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Scientific engineering giant, Leidos and Mayo Clinic have announced a strategic collaboration to build on the combined strengths of both organizations to quicken the research, development and market adoption of tools, technologies and therapeutics.
In a statement, the two organizations said they will build an accelerator on Mayo Clinic’s campus in Jacksonville within the Life Sciences Incubator campus. The campus is a med-tech hub designated to advance new ideas and products from the research lab, through product development, for the improvement of human health and well-being.
The two organizations said they will use Leidos’ “novel systems integration solutions and applied public health applications. Together, the teams will identify, develop and commercialize products, services and solutions that will create significant value and positive impact for the healthcare industry, health care providers, patients and consumers.”
Leidos Health group president, Jon Scholl, described the partnership as a powerful force.
“The shared values and deep passion for transforming health care make this collaboration a powerful force for the advancement of innovative methods and quick translation of these solutions across the healthcare ecosystem. The clinical knowledge of the Mayo Clinic combined with our technical expertise has the potential to truly transform the quality of healthcare in the future,” Scholl said.
Under the terms of the collaboration, the Reston, Virginia, headquartered Leidos will bring technical expertise in system integration solutions and applied public health applications. Teams will reportedly identify, develop and commercialize new products and services, though the partners did not offer further detail on the nature of those offerings, it was reported.
Kent Thielen, the Chief Executive Officer of Mayo Clinic in Florida, said they looked forward to “combining the power of our two organizations that will help us advance new solutions to solve the most complex health care challenges. Working together will allow us to spark a vibrant accelerator to bring innovation to the direct benefit of patients more quickly.”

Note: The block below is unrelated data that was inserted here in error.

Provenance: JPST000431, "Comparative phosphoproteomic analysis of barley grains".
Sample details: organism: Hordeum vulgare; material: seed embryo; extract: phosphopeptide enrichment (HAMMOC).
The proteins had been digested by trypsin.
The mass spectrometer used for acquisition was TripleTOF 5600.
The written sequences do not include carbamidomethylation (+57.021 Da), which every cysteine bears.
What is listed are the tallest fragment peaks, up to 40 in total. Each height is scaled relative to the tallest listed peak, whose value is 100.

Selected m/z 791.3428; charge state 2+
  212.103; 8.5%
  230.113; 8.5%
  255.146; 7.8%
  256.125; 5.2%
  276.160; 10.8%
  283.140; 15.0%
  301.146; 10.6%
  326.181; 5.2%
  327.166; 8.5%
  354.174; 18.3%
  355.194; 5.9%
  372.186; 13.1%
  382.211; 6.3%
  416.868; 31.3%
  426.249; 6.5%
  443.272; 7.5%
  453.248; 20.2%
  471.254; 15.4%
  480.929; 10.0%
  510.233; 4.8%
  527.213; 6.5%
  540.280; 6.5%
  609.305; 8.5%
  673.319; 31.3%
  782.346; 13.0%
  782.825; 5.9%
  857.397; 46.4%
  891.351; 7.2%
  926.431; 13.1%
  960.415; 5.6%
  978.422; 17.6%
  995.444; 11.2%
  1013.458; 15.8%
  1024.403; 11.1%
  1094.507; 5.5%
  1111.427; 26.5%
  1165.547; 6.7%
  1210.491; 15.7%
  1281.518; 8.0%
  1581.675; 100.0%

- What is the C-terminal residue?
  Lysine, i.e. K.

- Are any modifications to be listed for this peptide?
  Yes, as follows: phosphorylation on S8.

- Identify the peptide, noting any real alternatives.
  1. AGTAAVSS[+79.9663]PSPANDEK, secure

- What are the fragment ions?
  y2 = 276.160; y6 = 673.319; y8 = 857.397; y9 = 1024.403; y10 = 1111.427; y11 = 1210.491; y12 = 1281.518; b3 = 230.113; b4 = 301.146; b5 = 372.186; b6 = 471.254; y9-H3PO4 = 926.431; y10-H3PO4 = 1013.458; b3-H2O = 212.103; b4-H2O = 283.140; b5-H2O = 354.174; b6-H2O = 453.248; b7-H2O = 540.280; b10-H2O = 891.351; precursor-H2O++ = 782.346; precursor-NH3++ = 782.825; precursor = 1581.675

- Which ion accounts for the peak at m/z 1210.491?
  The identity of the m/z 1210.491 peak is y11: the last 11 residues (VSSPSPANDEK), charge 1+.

On its website, Leidos Health says it works with hospitals and healthcare systems to “help deliver better value for patients, spur innovation, and reduce operational costs and complexity,” and this could be the driving principle behind its collaborations in the healthcare sector.
In 2017, Leidos announced a strategic collaboration with Baptist Health South Florida, where the two would pilot the healthcare industry’s first real-time, military-grade data integration, mobile monitoring and patient activation suite.
On its part, in the past Mayo Clinic has also been part of other innovative collaborations. In 2017 it partnered with Baxter International to develop a new center of excellence for chronic kidney disease patients in Florida. Mayo Clinic also partnered with Silver Spring, Maryland-based biotech United Therapeutics to construct a lung restoration facility in Florida.
Last year, Mayo Clinic entered into a three-year strategic collaboration with FundamentalVR to create joint surgical VR simulations and educational products. At the tail end of 2018, Mayo Clinic also announced a collaboration with startup, MyMeds, meant to improve adherence to medication.
Mayo Clinic has also entered into a partnership with the University of Oxford, and Oxford University Hospitals NHS Foundation Trust in the United Kingdom and with Swedish medical university, Karolinska University Hospital.
There is almost consensus among healthcare leaders that collaborations are key for the growth of the health sector and many are looking towards what could be deemed unconventional partnerships.
In laying out Mayo Clinic’s vision in February last year, the organization’s former president and CEO, John Noseworthy, reiterated the importance of collaborations, saying: It’s clear that we need to work with partners to ensure our ideas can be scaled to benefit patients.”
Noseworthy further opined that: “Unlikely alliances will create new healthcare solutions that change the world.” He said, that with this in mind, they had restructured and realigned Mayo Clinic to build on the organization’s partnership capabilities. Noseworthy believed that partnerships were important because he realised that disruptive innovation in healthcare will emerge from the industry’s blind spots, and that outsiders will help leaders in the health industry see and appreciate the whole picture.